for the first time, MacBooks would give priority to iPhones

Double good news for the M2 Pro and M2 Max chips: not only will the debut of their mass production take place next month, but they will also benefit from TSMC’s brand new 3 nm engraving finesse.

Apple MacBook Pro 14, for illustration // Source: Arnaud Gelineau – Frandroid

the Commercial Times gives us news of the next chips from Apple. We learn that the future M2 Pro and M2 Max processors, expected on the next MacBook Pro, will be engraved using TSMC’s new 3 nm process, which is a finer process than that of the iPhone 14. first chips, all brands combined, to take advantage of this node. A protocol that TSMC was supposed to start using on a large scale only from the end of 2022.

By dint of large contracts, Apple would therefore have succeeded in obtaining from the Taiwanese giant priority access to its new fine engraving. And for good reason, the mass production in 3 nm of the M2 Pro and M2 Max chips would begin next month, according to information relayed by WCCFTech.

3 nm for future MacBook Pros… but not for the next iPhones

Without knowing the precise specifications of the M2 Pro processor, 12 CPU cores and 38 GPU cores would be installed on board the M2 Max chip (compared to 10 CPU cores and 32 GPU cores on the current M1 Max chip). This would, however, be the most high-end configuration of the chip, reserved for users willing to pay full price. It will normally be found on the more expensive MacBook Pro 14 and 16. On the RAM side, these new chips would be “satisfied” on the other hand once again with a maximum of 64 GB of RAM, but would support the LPDDR5 standard well. As a reminder, this is already the case with the M2 chip of the latest MacBook Pro 13 and MacBook Air.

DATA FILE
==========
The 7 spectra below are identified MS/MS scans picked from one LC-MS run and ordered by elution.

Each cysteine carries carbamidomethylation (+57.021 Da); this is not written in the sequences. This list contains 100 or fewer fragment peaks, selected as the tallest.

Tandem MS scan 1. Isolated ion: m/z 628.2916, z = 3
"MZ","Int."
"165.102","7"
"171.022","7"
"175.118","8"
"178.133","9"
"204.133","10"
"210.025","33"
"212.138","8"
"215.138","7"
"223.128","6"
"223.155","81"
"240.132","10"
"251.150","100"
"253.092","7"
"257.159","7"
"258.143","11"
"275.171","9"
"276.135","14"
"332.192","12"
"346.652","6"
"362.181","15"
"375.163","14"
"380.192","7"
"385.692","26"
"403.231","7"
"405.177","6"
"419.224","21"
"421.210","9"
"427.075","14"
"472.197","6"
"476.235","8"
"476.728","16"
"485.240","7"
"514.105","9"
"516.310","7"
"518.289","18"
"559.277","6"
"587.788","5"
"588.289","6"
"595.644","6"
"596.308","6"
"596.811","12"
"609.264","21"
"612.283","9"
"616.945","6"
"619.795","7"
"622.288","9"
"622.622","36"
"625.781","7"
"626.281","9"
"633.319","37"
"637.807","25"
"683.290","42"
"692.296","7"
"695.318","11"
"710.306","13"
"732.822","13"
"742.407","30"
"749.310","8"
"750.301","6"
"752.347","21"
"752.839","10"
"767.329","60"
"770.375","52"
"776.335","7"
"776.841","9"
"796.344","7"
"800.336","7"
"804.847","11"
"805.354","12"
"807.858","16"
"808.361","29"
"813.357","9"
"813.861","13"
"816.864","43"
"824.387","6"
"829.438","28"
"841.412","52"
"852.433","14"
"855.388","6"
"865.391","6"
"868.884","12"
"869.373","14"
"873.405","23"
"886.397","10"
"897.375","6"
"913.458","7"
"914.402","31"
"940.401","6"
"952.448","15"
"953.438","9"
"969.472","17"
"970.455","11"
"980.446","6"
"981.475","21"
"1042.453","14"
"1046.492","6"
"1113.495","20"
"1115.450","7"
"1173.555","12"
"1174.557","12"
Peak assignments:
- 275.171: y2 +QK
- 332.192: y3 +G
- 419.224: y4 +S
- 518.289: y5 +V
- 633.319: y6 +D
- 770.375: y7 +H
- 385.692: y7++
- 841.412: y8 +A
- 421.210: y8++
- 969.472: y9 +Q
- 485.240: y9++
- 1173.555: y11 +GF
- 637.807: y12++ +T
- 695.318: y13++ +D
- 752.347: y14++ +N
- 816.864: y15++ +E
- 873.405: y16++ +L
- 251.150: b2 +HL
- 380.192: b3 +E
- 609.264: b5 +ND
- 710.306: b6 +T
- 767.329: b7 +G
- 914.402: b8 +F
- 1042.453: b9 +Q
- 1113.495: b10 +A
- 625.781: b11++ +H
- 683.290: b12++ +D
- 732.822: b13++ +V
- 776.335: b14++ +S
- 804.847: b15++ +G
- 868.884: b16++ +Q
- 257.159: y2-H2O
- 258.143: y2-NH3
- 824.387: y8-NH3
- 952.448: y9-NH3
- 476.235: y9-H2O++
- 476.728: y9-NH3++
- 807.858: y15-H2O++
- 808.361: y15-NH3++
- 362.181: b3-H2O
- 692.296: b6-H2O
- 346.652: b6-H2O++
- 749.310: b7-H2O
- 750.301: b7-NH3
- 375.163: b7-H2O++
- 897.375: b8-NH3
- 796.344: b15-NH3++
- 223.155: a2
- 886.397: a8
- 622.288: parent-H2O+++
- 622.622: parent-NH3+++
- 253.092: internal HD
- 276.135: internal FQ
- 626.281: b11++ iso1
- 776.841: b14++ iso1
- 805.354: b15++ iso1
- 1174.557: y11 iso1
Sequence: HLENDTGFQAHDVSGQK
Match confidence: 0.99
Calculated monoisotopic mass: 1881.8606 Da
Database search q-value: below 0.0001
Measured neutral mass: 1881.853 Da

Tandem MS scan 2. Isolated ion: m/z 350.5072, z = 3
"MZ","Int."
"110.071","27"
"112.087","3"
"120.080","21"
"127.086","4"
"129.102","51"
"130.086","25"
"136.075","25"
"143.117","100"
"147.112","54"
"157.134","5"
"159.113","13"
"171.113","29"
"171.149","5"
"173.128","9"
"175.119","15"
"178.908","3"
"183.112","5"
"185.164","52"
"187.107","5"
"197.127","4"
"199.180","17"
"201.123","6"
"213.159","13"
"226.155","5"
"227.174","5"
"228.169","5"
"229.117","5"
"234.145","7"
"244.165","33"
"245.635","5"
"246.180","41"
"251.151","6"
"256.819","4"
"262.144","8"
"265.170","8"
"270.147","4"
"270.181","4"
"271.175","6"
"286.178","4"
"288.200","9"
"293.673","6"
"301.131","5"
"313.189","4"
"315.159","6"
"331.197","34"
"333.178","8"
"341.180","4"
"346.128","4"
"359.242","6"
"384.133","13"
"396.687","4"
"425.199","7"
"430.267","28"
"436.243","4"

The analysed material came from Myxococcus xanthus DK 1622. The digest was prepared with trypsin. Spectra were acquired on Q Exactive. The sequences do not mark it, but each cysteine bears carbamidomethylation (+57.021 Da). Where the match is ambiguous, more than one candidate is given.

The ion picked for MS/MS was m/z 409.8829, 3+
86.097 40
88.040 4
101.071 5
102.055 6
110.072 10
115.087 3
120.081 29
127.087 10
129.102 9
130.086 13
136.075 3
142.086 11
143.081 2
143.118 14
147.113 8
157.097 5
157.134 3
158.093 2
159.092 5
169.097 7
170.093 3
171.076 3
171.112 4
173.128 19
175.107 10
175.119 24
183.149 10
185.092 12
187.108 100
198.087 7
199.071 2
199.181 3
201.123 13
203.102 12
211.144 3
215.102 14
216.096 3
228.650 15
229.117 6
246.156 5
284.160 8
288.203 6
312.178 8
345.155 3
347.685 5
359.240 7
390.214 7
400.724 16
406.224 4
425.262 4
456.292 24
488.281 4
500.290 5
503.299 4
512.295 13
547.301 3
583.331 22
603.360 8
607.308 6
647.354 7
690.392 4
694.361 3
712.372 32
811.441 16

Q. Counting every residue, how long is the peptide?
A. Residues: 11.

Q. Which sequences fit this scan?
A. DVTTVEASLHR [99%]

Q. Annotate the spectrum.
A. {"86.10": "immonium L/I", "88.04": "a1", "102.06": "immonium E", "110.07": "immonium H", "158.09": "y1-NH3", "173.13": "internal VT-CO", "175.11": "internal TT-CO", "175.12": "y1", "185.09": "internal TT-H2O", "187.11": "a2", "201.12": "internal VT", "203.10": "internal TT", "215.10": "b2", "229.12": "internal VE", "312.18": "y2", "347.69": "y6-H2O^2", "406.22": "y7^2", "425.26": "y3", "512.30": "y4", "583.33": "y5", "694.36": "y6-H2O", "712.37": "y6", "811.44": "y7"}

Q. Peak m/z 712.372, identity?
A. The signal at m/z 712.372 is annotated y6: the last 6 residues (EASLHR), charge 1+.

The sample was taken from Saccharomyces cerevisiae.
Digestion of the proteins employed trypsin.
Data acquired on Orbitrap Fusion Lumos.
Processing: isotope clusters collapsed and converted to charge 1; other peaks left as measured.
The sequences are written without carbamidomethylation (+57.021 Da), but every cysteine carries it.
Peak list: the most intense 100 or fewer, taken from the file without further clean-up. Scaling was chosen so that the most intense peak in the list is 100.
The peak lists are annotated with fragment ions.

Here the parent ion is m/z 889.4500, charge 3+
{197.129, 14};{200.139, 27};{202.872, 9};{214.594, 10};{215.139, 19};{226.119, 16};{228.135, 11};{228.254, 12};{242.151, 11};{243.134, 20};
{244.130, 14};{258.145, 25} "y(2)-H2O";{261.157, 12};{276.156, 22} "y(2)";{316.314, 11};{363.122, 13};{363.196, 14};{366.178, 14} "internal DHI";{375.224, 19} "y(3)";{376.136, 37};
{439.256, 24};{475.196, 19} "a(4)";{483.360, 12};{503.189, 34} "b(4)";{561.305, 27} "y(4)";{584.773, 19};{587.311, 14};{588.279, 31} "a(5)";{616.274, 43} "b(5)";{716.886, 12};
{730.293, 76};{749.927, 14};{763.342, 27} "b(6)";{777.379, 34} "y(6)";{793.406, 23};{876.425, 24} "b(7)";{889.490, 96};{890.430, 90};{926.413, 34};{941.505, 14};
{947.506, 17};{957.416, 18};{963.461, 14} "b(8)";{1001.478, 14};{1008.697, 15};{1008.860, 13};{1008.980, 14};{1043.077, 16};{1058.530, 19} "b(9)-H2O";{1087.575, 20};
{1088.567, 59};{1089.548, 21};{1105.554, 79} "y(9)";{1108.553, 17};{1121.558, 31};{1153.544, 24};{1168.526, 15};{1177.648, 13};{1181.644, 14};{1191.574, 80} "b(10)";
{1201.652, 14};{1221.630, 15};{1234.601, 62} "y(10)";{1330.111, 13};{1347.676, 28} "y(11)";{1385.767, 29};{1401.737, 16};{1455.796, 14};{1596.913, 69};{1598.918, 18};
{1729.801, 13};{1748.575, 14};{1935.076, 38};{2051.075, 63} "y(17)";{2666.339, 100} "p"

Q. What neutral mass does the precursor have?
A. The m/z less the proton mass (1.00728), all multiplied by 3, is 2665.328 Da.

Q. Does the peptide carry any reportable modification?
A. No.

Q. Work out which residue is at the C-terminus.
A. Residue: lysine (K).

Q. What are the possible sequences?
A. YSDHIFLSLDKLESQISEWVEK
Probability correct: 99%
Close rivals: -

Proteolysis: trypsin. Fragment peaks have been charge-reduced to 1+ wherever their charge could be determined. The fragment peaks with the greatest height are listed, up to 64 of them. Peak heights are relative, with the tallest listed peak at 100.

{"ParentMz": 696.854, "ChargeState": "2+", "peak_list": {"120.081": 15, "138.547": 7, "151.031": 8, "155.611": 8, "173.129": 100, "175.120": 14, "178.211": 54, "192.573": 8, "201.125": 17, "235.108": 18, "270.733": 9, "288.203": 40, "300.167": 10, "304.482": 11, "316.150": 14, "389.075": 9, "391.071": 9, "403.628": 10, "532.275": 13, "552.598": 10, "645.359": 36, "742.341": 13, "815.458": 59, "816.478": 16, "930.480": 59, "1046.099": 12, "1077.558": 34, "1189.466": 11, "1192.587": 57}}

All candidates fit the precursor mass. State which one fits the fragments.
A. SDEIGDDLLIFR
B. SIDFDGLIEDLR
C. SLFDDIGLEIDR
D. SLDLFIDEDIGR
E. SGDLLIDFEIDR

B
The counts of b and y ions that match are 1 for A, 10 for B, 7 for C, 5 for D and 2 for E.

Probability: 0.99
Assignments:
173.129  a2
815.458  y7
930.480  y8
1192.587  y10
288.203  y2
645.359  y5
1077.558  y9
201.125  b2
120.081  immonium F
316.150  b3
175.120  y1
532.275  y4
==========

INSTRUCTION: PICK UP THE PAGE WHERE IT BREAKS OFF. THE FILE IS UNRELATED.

Apple Macbook Air 2020 review (15)
The Apple logo on the back of a MacBook Air // Source: Frandroid

As we had been sensing for months, the A16 Bionic chips of the iPhone 14 Pro would remain engraved in only 4 nm, for several reasons. First, Apple probably placed an order with TSMC for its A16 chips long before the foundry announced its 3 nm engraving. We also imagine that production in 3 nm for the A16 chips would have led to performance problems that were detrimental to the delivery of iPhone 14 Pro in large volumes from the start of the school year.

3 nm engraving will not reach its full production potential until the end of 2022, or even the beginning of 2023. A much more suitable niche for the M2 Pro and M2 Max chips, since the next MacBooks Pro 14 and 16 are rather expected in 2023. On the other hand, and except oddity in the planning of Apple and TSMC, the A17 Bionic SoCs of the iPhone 15 Pro should indeed go to the node 3nm. Note that this year as next year, the “non-Pro” iPhone would be limited to older generation chips.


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